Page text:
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June 26, 1979

Dear Mom,

… We have worked out a new system to get out mail a little quicker. The most southern Italian mission is about one hundred miles north of us in a place called Erga Chafe. They are in very mountainous country among a farming people called the Daraza. The country is much like the Meru Mountain in Arusha, plenty of bananas and very fertile land. The Daraza live very close together; I’m sure that there is not five square feet of unused land in the whole country. This mission in Erga Chafe is the only one among these people and was only started a couple of years before we started among the Borana. For the mission and school work, there are two priests and a brother. Then three Canadians, two nurses and a social worker have started an out patient clinic and some health education. We have arranged to pick up our mail there once a month and have left two canvas bags with them for that purpose. They travel to Awassa fairly often and can pick up our mail there. People from Awassa in turn often go to Addis so it is easy to bring our mail as far as Awassa for them. Both the Italians at the mission and the girls have been down here to visit us and now that the road is open we are looking for more frequent visits from them. For the Borana to see unmarried men is really strange, but when three unmarried women came along, it was almost too much. They were trying to figure it out and asking questions about it for weeks afterwards.

As I wrote some time ago, we have started teaching in eight villages in the area right around us here in Dadim. The first step (we are fourteen weeks into this right now) is getting them used to having weekly prayer meetings with us. For this purpose we go to each village every week. The meetings center around their making of coffee and “eating” it, which is the way they have prayer meetings traditionally. The whole beans, outer cover and all, are fried in butter, then mixed with milk and passed around in wooden cups. They customarily have this coffee together with prayer at every occasion big and small. Anything from simply receiving a visitor to the installation of a new age set. Part of every occasion is always the coffee with appropriate prayers. Part of the meeting is always a story related to village or family life followed by a discussion. We are trying to use their own traditional stories and fables for these sessions. Because of this we are collecting these stories all the time.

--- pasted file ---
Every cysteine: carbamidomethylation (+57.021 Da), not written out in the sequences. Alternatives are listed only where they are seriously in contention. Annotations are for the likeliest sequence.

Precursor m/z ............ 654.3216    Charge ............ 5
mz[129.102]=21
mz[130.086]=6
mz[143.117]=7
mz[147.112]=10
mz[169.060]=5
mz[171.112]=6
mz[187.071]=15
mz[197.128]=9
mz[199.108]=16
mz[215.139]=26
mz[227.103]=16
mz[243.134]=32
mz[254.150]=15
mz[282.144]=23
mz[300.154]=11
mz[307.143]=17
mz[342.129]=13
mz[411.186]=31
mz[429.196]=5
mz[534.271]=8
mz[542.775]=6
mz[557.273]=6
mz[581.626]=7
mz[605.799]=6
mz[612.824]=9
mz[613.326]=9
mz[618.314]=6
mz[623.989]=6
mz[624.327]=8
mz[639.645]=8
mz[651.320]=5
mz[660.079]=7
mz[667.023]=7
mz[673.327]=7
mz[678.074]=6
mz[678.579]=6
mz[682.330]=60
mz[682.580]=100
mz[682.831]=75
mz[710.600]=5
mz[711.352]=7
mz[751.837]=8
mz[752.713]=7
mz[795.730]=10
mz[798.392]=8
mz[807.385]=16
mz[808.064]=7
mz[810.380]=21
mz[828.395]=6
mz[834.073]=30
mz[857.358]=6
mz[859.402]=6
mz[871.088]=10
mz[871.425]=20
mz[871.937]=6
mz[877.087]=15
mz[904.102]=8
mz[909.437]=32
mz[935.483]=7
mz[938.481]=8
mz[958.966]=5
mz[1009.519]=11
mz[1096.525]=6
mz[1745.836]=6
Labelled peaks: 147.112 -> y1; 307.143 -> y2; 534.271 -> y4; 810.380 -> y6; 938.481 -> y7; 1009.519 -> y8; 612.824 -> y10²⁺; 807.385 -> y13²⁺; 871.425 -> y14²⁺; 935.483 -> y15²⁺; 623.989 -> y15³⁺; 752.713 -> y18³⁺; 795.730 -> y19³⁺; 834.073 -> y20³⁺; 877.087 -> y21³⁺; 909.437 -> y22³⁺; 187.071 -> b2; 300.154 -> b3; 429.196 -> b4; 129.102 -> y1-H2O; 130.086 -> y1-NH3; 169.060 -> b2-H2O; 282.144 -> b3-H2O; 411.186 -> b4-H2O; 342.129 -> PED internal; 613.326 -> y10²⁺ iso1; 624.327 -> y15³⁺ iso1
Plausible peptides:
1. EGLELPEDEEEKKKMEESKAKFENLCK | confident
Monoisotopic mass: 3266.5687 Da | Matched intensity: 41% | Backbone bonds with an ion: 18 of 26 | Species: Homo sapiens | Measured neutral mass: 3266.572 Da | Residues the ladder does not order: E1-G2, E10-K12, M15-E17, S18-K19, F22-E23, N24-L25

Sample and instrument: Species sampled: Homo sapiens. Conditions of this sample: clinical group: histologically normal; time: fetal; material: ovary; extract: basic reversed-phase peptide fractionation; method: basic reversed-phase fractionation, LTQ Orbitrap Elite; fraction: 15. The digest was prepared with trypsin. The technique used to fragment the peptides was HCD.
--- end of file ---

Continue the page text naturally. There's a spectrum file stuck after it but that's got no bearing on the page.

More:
These fables, stories, historical legends, songs and so forth are very interesting in themselves. After a while you begin to see themes and ideas, which keep recurring. For a people with no written literature, these are the things which must carry their philosophy of life, how people should act, what kind of ideals people should aim for, etc. I came across one recently that you might be interested in hearing. This was given to me in Borana in a kind of free verse form. It is the kind of thing the old men use when reaching the younger people about life, perhaps sitting around the fire at night or in the shade of an acacia tree of an afternoon.

This fire burning here
It is our custom to burn it
This house is made of grass
If a man stays in this place of the fire, it is good
If he refuses to stay here but goes away, it is destructive (this refers to people who leave Borana land to, for example, get a job up North).
It will destroy this house
The house will burn down
The thorn bush fence surrounding the village and cattle enclosure will also burn
If he does not stay but must go away, it is very bad
If he goes it is bad
If he stays it is good
This is the way fire destroys a home

Furthermore another evil thing
Is a man
Who has wealth
Who has milk
Who had butter
Who has meat
Who has coffee
But does not share
Who refuses to share anything of his own
Who eats alone and everything he has he himself consumes
This is a very bad man
Whom nothing of his reaches another person
Who “hates” everybody
This very selfish person who shares nothing
It does not matter if this man lives or dies

But there is another kind of man
A man who is good
If a man who is good has cattle, he shares
If he has food he shares
If he has clothing he shares
If he has money he shares
He gives milk to hungry people
He invites people in if he has coffee
The spirit of this man rests in God
Whether he lives or dies is in the hands of God
He is blessed

This is an example of the kind of thing we are taking from the traditions of the people and using in our discussions and prayer services with them. There is no limit to the wealth and richness of these traditions; it just takes a little patience and effort to dig it out…

Love,

Ned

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